Jeff Opdyke has a WSJ article on Margin this am: Deja Vu: Buying Stock on Margin Is Back in Vogue. His reporting specifically notes a big increases in online broker’s margin:
Wednesday, online firm E*Trade Group Inc. reported that margin debt had increased to $1.23 billion, an increase of about 25% this year. Jarrett Lilien, president and chief operating officer at E*Trade, says the margin growth his firm has seen “is growing orderly and responsibly.”
Online competitor Ameritrade Holding Corp. saw margin activity increase 46% to $1.9 billion between March and June. Brown/Co, a unit of J.P. Morgan Chase & Co., says its margin balance has risen about 20% so far this year in accounts that have a margin balance.
The article quotes yesterday’s research piece, and more importantly, repeats my complaint how incomplete the present margin data is:
The increase in margin debt “suggests that smaller investors have become extremely speculative again,” says Barry Ritholtz, market strategist at Maxim Group, a medium-size brokerage firm in New York. “If I had to bet, I’d say a disproportionate amount of [buying on margin] is in tech, biotech and Internet stocks, just like last time.”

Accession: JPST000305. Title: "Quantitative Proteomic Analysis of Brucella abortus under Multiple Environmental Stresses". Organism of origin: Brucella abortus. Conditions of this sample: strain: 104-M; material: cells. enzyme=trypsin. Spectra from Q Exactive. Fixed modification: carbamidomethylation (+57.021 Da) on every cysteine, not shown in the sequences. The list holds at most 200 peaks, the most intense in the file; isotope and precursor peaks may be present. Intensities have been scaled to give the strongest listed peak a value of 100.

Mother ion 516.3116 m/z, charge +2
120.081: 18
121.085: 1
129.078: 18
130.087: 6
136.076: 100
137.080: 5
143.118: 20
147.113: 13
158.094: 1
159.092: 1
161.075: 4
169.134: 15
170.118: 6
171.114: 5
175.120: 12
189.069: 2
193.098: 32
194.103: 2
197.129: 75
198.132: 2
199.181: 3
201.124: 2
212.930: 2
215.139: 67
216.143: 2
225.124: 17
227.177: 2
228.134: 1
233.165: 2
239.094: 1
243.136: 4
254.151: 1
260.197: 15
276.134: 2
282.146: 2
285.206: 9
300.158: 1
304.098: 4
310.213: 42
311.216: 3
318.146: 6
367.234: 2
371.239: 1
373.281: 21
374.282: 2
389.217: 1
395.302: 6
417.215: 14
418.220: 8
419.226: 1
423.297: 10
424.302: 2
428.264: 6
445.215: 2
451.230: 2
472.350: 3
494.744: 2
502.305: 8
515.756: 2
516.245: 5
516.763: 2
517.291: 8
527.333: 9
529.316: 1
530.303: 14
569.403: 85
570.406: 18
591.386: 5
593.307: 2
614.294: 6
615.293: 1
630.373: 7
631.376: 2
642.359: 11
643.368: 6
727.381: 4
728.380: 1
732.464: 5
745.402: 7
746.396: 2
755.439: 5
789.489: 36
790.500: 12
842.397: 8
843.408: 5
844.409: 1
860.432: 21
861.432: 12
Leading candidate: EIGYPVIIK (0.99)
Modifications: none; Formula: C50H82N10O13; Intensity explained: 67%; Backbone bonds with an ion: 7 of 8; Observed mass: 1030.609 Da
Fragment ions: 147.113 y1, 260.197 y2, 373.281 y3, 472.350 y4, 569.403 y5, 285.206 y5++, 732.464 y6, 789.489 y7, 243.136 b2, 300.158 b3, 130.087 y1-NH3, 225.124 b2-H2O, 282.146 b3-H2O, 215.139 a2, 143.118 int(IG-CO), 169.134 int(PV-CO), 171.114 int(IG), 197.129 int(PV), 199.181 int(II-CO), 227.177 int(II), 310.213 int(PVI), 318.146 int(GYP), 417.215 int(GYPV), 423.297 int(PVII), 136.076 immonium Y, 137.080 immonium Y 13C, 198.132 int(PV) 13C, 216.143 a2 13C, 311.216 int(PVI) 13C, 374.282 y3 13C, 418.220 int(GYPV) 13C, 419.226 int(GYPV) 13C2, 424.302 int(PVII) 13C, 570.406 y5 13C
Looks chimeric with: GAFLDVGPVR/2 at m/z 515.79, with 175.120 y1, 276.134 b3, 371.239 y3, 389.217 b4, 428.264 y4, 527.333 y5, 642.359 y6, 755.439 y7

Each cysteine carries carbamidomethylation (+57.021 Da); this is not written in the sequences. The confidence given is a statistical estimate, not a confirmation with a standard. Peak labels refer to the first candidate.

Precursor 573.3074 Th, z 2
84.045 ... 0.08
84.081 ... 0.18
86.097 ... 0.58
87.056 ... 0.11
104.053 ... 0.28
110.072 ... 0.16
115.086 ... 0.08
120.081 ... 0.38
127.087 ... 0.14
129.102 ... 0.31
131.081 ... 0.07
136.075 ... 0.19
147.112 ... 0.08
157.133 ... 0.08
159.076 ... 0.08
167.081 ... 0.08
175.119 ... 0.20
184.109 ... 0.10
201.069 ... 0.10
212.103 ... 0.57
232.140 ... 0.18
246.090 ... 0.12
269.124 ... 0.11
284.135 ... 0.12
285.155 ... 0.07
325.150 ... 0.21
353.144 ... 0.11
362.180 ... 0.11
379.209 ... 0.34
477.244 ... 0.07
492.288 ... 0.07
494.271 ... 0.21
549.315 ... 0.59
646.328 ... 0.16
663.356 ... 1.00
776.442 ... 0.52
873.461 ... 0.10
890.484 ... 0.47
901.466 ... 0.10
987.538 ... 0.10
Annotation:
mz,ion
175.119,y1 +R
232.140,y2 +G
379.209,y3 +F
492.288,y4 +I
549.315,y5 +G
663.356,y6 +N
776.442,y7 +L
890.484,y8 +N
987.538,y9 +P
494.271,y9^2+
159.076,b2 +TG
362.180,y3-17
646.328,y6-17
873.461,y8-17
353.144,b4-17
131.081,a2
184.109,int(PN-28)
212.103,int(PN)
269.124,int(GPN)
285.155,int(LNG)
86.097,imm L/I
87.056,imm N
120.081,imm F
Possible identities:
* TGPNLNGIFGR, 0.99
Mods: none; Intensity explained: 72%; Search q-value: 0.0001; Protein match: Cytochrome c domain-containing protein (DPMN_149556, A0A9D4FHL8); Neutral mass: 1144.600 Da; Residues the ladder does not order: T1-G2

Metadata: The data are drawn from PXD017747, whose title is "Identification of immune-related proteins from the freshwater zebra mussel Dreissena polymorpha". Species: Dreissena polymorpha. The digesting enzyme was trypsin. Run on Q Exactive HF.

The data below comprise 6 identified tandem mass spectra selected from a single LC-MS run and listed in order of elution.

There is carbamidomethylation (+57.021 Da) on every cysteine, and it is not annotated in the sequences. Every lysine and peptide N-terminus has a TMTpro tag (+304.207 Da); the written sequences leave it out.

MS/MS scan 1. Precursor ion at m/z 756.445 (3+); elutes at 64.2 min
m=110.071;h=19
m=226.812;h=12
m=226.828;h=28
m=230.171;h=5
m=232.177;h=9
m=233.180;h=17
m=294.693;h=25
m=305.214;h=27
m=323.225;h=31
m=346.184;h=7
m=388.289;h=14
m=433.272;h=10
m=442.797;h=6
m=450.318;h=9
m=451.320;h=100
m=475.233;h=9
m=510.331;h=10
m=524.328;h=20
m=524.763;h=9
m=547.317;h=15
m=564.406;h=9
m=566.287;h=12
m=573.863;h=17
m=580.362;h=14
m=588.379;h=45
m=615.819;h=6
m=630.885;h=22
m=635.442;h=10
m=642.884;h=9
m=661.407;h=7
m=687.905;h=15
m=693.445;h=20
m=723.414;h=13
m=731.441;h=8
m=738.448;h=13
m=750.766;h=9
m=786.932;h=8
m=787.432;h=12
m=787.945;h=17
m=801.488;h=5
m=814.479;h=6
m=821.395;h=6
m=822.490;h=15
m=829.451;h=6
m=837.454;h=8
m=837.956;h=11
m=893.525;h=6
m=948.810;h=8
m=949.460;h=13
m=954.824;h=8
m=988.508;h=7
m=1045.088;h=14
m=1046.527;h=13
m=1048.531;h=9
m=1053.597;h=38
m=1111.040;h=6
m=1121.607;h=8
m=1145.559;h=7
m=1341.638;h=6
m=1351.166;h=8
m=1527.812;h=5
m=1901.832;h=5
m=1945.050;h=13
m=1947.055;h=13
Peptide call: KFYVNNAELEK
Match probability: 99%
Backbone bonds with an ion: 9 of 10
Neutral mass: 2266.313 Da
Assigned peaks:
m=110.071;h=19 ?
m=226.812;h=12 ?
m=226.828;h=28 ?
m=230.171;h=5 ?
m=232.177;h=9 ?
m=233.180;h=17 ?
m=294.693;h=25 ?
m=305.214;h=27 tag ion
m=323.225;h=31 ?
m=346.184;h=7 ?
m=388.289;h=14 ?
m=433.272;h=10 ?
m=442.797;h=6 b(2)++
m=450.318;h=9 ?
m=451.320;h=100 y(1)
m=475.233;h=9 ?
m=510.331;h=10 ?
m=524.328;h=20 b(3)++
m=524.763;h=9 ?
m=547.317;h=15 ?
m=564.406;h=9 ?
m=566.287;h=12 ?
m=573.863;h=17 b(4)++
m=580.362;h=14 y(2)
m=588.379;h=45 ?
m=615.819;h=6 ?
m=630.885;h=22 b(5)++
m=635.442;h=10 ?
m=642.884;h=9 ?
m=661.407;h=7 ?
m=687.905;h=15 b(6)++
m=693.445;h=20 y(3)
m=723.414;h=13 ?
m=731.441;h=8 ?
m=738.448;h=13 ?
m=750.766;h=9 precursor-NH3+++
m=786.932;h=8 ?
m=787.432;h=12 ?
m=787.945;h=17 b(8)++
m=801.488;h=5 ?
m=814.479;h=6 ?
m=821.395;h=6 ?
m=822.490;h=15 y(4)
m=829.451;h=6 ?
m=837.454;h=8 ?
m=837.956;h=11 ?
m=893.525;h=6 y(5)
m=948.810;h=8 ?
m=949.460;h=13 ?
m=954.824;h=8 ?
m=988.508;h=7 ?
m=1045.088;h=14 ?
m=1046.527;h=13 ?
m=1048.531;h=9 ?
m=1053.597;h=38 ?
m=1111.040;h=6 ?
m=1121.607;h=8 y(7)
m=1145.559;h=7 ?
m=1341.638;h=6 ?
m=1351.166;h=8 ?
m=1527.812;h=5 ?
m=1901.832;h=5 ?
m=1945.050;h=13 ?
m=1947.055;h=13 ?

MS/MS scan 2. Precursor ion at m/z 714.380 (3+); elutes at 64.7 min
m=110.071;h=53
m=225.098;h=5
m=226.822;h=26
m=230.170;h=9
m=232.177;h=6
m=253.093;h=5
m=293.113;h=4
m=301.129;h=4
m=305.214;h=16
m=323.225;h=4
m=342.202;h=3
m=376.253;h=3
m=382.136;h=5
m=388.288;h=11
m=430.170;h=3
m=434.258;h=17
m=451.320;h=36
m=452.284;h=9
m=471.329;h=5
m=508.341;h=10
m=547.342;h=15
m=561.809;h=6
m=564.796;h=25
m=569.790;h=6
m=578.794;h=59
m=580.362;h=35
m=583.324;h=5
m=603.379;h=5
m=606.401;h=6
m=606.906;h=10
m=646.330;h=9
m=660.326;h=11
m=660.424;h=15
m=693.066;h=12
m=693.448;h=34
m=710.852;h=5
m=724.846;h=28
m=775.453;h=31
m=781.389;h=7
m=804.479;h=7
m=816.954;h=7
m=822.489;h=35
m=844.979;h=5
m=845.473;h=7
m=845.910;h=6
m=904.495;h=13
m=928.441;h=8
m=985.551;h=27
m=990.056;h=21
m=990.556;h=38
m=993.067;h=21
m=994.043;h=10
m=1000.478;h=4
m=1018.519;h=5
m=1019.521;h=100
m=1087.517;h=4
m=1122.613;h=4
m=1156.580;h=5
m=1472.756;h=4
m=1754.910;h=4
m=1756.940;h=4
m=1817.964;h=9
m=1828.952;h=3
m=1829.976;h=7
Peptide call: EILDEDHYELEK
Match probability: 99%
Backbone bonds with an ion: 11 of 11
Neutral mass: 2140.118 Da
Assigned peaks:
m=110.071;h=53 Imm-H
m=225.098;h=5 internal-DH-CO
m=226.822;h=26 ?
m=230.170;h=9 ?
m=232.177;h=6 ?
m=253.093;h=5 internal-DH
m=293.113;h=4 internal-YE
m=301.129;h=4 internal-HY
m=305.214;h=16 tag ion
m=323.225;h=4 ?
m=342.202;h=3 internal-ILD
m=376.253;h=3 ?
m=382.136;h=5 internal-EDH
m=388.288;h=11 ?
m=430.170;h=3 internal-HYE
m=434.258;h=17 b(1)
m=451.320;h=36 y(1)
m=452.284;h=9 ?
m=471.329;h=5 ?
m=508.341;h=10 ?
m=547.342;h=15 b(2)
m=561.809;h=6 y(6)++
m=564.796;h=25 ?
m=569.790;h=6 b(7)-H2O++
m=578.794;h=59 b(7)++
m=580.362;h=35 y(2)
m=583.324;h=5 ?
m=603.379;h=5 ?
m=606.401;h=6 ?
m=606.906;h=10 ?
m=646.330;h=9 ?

Brokerage firms and regulatory agencies don’t detail what stocks investors are buying on margin. But Ken Clipper, chief executive officer of Brown/Co, says anecdotal evidence shows that the Nasdaq 100 Index Tracking Stock, also known as the Triple Qs for its QQQ symbol, “is our No. 1 product.” Mr. Clipper says it wouldn’t be a stretch to think that “savvy customers are playing the Q’s” on margin.
If you read yesterday’s margin comments (NASD Firm Margin Levels Spikes to Record Levels), you’ll note I reach a somewhat different conclusion than the other people quoted in the article. Because the total amount of margin — NYSE and NASD firms combined — has not really moved up much, and is still way below the bubble peak — I doubt this signls an impending top or major reversal.
Please use the comments to demonstrate your own ignorance, unfamiliarity with empirical data and lack of respect for scientific knowledge. Be sure to create straw men and argue against things I have neither said nor implied. If you could repeat previously discredited memes or steer the conversation into irrelevant, off topic discussions, it would be appreciated. Lastly, kindly forgo all civility in your discourse . . . you are, after all, anonymous.